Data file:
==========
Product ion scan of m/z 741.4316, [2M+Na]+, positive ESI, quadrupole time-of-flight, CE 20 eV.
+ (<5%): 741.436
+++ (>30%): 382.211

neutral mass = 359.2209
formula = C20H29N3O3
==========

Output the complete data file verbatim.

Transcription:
Product ion scan of m/z 741.4316, [2M+Na]+, positive ESI, quadrupole time-of-flight, CE 20 eV.
+ (<5%): 741.436
+++ (>30%): 382.211

neutral mass = 359.2209
formula = C20H29N3O3